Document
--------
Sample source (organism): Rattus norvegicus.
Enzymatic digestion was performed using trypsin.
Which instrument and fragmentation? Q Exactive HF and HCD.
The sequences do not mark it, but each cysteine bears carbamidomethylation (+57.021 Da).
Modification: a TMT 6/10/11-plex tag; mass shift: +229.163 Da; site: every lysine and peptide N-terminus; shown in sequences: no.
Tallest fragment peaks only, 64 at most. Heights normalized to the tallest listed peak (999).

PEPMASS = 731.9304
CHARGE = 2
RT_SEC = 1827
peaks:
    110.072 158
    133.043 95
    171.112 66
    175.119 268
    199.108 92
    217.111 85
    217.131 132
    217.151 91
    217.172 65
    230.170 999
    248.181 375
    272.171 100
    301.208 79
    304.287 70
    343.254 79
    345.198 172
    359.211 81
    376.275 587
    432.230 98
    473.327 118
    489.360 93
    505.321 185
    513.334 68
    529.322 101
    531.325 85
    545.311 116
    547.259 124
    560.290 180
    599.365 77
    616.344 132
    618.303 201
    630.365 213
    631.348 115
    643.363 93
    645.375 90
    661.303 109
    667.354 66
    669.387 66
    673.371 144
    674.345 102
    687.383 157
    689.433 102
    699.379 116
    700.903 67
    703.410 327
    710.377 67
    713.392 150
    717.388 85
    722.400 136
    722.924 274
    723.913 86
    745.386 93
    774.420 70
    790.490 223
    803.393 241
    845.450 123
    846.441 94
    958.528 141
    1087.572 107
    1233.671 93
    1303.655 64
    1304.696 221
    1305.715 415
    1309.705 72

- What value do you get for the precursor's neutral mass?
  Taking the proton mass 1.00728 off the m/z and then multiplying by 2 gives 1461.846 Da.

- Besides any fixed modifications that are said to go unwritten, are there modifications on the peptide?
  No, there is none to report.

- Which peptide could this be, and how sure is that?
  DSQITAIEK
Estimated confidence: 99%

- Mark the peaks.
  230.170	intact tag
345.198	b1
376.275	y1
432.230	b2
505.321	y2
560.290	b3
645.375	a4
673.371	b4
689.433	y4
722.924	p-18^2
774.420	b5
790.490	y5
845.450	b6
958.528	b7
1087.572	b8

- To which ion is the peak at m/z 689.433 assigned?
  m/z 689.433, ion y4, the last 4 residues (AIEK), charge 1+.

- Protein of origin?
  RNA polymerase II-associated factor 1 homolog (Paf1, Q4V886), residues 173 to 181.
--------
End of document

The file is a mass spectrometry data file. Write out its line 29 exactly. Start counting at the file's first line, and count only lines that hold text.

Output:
    432.230 98